Althea's "love affair" with French began when she started to learn the language at age eight in Trinidad where she studied it throughout high school. While in New York, her love for the language grew at Lehman. She recalls the "glorious" time when she studied, through the Paris-CUNY Exchange Program, at the Université de Paris-3 (Sorbonne) as "nothing less than a dream come true. Paris was everything that I thought it would be, and then some." She finds it ironic that, now that she lives so much closer to France, she has been less able to completely immerse herself in the language.

She appears attracted to "an elusiveness about the notion of living in foreign countries": "I loved New York, and at the time felt that I couldn’t get enough of it. Now I am 'away' again, living in the outskirts of London, England. London is not like New York, but it suits the stage of life that I am at currently: a laid-back observer."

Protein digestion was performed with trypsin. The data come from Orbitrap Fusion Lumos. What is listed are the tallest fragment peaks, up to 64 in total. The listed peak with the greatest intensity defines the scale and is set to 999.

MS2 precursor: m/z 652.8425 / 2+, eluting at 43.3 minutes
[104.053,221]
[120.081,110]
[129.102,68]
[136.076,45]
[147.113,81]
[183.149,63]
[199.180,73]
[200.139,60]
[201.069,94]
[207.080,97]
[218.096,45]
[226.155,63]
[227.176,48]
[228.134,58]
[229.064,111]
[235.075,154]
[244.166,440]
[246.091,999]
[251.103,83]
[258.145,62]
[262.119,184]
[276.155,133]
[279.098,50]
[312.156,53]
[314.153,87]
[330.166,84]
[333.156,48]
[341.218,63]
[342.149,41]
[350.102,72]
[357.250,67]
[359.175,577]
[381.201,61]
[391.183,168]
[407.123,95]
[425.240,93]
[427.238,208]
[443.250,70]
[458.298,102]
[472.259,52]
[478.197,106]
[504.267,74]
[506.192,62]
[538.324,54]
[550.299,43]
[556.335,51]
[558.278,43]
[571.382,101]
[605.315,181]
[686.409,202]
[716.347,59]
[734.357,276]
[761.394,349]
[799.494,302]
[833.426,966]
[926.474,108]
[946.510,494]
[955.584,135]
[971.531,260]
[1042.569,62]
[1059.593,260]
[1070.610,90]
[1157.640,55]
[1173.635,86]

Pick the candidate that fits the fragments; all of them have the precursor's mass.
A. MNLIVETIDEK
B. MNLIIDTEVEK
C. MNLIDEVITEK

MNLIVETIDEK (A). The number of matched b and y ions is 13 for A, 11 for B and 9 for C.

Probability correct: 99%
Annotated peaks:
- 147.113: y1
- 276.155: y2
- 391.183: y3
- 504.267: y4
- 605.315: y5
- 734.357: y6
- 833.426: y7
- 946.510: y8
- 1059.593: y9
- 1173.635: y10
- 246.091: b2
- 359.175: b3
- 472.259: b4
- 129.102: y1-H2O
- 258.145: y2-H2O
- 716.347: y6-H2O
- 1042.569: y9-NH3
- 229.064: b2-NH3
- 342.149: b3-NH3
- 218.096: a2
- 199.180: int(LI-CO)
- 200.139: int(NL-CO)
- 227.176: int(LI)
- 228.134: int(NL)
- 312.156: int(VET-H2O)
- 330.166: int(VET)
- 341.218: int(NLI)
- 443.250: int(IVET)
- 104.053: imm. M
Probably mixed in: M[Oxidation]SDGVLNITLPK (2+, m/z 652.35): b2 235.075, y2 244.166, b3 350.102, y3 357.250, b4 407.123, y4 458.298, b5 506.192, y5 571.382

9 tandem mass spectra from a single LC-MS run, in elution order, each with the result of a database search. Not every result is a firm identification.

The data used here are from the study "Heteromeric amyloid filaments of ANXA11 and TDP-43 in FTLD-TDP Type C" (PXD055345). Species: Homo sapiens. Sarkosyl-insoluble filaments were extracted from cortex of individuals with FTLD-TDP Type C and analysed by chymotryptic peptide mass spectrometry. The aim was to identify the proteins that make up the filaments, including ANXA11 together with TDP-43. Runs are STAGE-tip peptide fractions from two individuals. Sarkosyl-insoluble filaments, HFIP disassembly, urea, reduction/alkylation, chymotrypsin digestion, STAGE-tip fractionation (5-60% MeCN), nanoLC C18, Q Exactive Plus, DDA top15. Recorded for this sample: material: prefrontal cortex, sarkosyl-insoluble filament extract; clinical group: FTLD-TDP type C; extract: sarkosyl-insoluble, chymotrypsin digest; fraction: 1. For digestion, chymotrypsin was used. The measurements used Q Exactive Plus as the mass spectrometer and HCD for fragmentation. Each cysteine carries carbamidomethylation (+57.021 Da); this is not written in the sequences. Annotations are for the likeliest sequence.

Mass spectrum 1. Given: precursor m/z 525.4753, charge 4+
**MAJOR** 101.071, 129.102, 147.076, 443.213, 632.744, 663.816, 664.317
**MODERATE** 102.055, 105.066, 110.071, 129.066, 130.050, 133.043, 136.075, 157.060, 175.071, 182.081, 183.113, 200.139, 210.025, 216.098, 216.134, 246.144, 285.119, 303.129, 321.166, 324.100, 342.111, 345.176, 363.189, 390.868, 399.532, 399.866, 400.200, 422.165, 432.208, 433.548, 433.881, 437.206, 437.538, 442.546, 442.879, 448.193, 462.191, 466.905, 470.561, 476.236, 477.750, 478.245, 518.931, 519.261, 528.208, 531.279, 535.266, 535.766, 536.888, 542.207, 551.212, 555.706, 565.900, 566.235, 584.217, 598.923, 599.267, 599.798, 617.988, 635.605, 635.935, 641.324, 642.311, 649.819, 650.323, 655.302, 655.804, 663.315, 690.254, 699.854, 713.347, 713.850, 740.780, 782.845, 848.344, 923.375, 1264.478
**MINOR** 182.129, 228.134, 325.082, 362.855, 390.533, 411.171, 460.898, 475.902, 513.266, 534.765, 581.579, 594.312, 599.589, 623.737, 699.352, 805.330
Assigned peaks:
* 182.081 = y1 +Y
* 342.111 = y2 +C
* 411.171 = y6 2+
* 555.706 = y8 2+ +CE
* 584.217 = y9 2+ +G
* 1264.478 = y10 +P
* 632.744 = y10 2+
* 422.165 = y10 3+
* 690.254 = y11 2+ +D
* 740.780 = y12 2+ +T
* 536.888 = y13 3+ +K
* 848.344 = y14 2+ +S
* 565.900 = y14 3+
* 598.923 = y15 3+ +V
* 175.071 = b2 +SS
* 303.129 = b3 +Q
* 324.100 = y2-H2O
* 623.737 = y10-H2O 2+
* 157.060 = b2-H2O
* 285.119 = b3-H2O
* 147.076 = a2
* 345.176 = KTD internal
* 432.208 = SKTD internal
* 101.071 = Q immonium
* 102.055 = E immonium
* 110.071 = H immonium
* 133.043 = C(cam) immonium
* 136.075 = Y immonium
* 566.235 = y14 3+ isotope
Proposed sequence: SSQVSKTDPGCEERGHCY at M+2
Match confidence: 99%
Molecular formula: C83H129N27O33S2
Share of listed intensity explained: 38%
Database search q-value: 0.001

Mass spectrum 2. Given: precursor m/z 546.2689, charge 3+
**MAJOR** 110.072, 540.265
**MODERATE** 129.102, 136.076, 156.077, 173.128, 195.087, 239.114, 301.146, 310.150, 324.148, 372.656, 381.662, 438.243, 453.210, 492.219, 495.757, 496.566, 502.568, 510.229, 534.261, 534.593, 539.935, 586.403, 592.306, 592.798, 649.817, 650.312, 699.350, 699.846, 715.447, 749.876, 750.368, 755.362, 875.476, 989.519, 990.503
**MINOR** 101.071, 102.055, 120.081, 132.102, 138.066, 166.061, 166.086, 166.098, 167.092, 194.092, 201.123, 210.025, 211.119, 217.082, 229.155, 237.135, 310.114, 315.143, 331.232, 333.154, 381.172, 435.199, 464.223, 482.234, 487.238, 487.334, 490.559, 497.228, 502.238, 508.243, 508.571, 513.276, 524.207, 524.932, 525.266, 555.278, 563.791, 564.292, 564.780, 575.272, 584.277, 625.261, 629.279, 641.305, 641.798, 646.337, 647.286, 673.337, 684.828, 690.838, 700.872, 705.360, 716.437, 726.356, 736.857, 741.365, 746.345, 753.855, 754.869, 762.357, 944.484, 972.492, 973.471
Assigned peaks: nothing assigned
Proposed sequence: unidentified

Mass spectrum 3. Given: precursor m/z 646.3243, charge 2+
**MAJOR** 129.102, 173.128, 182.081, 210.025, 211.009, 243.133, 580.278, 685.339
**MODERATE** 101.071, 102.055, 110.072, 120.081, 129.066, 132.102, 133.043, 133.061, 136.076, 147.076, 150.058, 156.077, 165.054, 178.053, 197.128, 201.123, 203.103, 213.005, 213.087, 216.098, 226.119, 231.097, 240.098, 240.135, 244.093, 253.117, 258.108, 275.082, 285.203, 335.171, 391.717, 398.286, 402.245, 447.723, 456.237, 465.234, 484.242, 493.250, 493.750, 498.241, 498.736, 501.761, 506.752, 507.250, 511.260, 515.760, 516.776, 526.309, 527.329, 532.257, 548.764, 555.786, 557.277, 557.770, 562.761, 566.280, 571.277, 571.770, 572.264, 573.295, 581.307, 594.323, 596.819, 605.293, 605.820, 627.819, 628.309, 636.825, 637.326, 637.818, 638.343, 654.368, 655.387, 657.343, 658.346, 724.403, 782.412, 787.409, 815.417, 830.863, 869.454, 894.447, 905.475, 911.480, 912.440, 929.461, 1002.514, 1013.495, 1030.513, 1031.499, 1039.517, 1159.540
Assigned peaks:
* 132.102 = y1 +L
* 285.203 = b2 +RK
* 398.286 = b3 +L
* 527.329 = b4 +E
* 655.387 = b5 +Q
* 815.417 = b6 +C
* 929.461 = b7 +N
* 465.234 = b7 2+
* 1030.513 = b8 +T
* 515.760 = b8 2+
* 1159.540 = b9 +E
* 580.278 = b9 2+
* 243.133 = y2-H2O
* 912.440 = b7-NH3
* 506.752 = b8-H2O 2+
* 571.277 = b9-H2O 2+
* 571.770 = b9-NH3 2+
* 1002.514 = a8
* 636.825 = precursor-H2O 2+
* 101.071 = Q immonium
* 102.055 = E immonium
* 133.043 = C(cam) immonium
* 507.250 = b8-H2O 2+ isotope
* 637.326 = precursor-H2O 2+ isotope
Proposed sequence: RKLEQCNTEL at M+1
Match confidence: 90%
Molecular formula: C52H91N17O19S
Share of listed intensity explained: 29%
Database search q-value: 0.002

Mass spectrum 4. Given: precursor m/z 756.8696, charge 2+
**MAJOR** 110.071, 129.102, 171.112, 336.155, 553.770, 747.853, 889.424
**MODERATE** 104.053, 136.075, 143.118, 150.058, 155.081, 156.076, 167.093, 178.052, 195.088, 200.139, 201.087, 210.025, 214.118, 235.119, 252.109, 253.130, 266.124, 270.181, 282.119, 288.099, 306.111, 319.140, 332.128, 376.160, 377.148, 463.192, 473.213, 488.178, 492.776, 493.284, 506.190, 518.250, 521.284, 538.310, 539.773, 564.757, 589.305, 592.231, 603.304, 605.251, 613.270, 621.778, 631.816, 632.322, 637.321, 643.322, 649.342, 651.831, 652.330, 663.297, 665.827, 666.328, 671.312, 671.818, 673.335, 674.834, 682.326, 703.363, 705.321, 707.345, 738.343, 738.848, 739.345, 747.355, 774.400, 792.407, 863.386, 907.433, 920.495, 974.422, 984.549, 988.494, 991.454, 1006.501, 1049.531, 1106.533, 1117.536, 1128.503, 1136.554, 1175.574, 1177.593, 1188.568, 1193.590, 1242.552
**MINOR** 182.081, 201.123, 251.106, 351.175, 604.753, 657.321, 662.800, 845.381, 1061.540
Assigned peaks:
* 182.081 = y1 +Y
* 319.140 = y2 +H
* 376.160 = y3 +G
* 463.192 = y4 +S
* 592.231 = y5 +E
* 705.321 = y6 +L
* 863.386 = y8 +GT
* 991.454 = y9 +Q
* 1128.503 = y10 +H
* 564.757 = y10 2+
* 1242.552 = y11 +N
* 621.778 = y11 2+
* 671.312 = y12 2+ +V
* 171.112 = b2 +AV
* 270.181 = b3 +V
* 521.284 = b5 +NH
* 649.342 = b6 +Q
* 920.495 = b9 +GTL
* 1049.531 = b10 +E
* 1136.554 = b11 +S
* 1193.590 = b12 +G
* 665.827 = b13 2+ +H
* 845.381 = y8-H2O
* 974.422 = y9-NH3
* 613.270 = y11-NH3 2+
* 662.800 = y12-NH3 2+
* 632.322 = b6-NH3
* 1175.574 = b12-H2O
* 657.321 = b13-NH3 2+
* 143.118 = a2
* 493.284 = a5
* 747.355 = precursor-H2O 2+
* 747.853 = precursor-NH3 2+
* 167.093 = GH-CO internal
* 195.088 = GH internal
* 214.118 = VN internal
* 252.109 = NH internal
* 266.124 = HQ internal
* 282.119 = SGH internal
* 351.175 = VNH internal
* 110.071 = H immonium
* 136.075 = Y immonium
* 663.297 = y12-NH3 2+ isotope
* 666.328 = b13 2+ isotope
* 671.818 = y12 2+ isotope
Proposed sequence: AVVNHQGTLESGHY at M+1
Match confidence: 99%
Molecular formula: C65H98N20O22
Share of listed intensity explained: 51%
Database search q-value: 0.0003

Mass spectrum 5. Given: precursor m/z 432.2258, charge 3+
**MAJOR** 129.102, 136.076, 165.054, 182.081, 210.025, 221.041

Mounkaila Hamani

Mounkaila Hamani espace
2016, New York

B.A., Major in French, Minor in Early Childhood Education, 2008.

Mounkaila Hamani is from Niger, where he completed his first undergraduate degree, after which he taught primary school and worked for the Niger Ministry of Education. He also worked with Aide et Action International supporting education in Niger. Dreaming of larger horizons, he emigrated to the United States in 2002.